State looks to trim Highway Patrol

State looks to trim Highway Patrol
Task force will probe 
all departments of the patrol and submit findings to governor.

By Tom Beyerlein, Staff Writer 8:20 PM Sunday, November 29, 2009

The Ohio Highway Patrol usually carries out investigations. Now it’s the subject of one.

A 16-member task force including legislators, lawmen and a truckers’ representative is putting state troopers on the hot seat as it looks for ways to improve the patrol’s efficiency, cut duplication of services and consolidate some operations.

“We want to know what the patrol’s doing, where the money’s going and if there are changes that need to be made,” said task force Chairman Peter Tobin, who is director of the Ohio Bureau of Criminal Identification and Investigation in London. “I look at (the patrol) as a premiere organization, but the (two-year) budget is nearly two-thirds of a billion dollars and we’re in tough economic times.”

The task force, which began meeting this month, was established as part of the state transportation budget bill. It is to probe all the departments of the patrol and submit recommendations to Gov. Ted Strickland and the Ohio Legislature before disbanding July 1.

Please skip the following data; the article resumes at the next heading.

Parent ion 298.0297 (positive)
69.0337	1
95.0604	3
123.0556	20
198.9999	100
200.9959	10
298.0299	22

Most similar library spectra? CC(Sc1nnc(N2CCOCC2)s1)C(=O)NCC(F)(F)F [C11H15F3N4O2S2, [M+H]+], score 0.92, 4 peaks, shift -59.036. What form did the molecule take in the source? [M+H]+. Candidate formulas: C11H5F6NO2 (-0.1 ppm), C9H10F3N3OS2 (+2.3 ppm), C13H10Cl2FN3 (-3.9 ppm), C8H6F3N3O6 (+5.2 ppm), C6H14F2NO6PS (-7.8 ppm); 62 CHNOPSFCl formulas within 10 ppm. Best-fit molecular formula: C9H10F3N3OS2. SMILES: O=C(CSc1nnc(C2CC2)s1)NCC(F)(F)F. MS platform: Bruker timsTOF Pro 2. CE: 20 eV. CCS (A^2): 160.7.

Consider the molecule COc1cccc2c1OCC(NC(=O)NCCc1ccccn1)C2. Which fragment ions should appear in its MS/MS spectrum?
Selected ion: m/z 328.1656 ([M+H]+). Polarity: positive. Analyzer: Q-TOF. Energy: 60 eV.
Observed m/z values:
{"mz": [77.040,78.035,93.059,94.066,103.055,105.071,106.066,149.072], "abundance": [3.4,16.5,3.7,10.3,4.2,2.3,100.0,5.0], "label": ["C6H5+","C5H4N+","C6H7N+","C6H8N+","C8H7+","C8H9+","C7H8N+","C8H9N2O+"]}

The patrol has a combined budget of $636 million for fiscal 2010 and 2011, spokesman Lt. Shawn Davis said. It has 1,520 sworn troopers, 999 support employees such as dispatchers, load-limit inspectors and secretaries, he said. There are 55 patrol posts across the state.

Tobin said the task force has no target for cuts, and may recommend increasing funding in some areas. Overall, though, “the tone (from the legislature) is, ‘Take a hard look and if the organization’s too big and operating outside its statutory authority, we want to know about it.’

“Everything’s on the table at this point,” Tobin said. But “we will place a high value on the safety of the troopers, as far as manpower levels (go). This is about the safety of our citizens, first and foremost.”

A call to interim patrol Superintendent Kevin Teaford seeking comment was referred to the Ohio Department of Public Safety, which referred the call to Tobin.

The patrol has had budget worries since legislators in 2004 approved a four-year phaseout of using gas tax revenues to fund the agency.

The task force will be briefed by leaders of each patrol unit, including such departments as intelligence, tactical operations, technology and training. Tobin acknowledged it’s a difficult process.

“It’s not going to be comfortable for anybody,” he said. “We will treat every member of the patrol with the utmost respect and cordiality. We’re going to be fair and objective.”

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